Interest rates on new credit card offers fell this week, according to the Weekly Credit Card Rate Report, following the online return of Walmart's Discover card.

The national average annual percentage rate (APR) for new card offers declined to 14.37 percent. While the larger trend has seen banks raising rates over recent months, APRs dropped after the Walmart Discover card offer came back online, due to the way calculates the average APR. 

G.E. Money, which issues the retail giant's Discover card, reintroduced that card's online application after removing it from the Internet in late June. After its reappearance, we added the card to our database, replacing Walmart's closed-loop card, which has a 22.9 percent APR and, unlike the Discover card, can only be used at Walmart and affiliated stores. Since our rate calculations consider the low end of any APR ranges, the Walmart Discover card's rate of 13.9 to 22.9 percent brought down the national average.

So what prompted the Walmart Discover card's return? "The card offer never went away -- it was still available in stores while we made some changes to the online application process," G.E. Money spokeswoman Dori Abel says in an e-mail. "We had always planned to restore the online application once the update was completed, so nothing prompted the return online except the work being completed." Abel said the updated Walmart Discover card offer is unchanged from the prior offer.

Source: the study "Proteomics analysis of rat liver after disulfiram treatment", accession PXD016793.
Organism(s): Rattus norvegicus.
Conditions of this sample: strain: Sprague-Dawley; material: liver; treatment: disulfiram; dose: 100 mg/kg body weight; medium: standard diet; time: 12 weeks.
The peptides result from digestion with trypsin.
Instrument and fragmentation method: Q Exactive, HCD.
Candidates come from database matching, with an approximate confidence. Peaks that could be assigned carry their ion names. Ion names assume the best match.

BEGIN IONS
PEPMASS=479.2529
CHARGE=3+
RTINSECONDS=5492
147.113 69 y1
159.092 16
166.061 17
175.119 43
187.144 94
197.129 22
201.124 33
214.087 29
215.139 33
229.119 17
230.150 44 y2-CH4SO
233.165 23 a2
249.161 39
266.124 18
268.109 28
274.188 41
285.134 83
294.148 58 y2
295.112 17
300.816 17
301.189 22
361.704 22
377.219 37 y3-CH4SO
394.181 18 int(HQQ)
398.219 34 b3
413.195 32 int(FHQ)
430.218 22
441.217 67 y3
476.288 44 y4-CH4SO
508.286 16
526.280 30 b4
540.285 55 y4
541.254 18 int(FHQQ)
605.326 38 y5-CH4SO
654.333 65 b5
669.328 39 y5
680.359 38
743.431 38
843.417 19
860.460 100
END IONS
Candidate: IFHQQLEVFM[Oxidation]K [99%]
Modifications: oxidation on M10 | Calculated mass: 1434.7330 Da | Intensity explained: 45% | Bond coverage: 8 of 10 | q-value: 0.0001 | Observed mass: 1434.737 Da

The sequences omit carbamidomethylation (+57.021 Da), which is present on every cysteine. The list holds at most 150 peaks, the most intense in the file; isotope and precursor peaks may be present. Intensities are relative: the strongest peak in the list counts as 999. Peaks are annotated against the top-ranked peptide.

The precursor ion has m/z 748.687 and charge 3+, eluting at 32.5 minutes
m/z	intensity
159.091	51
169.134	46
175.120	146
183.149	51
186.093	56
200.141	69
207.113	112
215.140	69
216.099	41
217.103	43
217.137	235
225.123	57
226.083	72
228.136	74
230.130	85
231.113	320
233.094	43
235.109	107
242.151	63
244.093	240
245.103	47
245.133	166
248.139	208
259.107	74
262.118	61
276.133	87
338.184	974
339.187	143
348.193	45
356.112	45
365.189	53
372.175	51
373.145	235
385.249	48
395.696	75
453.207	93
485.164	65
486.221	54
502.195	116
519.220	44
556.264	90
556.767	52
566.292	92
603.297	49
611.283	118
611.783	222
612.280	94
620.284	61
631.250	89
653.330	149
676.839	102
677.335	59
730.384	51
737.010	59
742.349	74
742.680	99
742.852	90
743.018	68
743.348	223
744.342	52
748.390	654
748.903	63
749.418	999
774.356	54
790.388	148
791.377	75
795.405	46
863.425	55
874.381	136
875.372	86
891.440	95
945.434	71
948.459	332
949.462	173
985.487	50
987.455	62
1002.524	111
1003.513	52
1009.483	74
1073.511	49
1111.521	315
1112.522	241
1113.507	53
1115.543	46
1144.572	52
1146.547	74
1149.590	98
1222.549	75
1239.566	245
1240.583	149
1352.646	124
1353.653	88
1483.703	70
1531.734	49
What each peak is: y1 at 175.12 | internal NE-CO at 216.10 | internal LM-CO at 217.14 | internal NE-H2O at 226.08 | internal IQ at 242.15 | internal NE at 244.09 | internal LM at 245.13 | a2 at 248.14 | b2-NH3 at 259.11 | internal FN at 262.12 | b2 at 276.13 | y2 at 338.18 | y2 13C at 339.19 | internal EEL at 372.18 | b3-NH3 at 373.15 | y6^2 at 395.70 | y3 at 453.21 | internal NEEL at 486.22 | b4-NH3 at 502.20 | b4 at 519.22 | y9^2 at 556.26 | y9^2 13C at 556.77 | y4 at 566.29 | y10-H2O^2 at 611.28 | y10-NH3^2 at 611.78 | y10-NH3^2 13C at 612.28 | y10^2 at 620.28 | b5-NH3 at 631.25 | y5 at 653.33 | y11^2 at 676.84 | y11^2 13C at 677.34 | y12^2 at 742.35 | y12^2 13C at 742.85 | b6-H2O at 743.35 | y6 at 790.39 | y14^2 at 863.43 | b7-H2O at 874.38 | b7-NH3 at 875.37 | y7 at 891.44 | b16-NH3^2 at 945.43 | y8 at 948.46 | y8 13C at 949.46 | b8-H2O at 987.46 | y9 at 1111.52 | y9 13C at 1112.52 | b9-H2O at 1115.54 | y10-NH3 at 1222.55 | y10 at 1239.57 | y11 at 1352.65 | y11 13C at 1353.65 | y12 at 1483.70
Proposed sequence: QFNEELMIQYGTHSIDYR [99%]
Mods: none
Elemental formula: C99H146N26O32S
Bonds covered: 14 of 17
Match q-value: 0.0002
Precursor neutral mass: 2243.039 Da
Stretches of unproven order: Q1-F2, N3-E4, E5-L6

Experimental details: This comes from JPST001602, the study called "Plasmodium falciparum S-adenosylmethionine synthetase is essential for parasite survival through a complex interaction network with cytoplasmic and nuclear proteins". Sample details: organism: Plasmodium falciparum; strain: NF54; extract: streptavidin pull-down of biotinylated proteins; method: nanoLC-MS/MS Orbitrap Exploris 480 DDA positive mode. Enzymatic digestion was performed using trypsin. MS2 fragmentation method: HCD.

This week's other card change, meanwhile, had no impact on the national average. Cabela's Club Visa had its APR adjusted to 9.99 to 18.30 percent from 9.99 to 18.34 percent following a change in the London Interbank Offered Rate or Libor, the benchmark interest rate to which that card's APR is pegged. (Libor is the British equivalent of the U.S. prime rate, to which most variable-rate cards in the U.S. are pegged.)

Despite this week's decline, rates have remained at elevated levels for much of this year. As a result, a typical cardholder who borrowed $5,000 on a credit card today and consistently paid $150 per month at today's average interest rate would have to pay $6,420 to pay off the debt. That's $186 more than would have been required on Jan. 1, 2010. (Calculator: How long will it take to pay off your credit card balance?)

Banks have kept lending standards tight -- including limiting borrowers' access to credit and charging high interest rates -- in an effort to guard against losses. But there are signs of improvement. "Like financial conditions generally, the state of the U.S. banking system has also improved significantly since the worst of the crisis," said Federal Reserve Chairman Ben Bernanke in a speech earlier this week. Bernanke noted that the rate of loan losses appears to be declining. "However, many banks continue to have a large volume of troubled loans, and bank lending standards remain tight," he said.

More from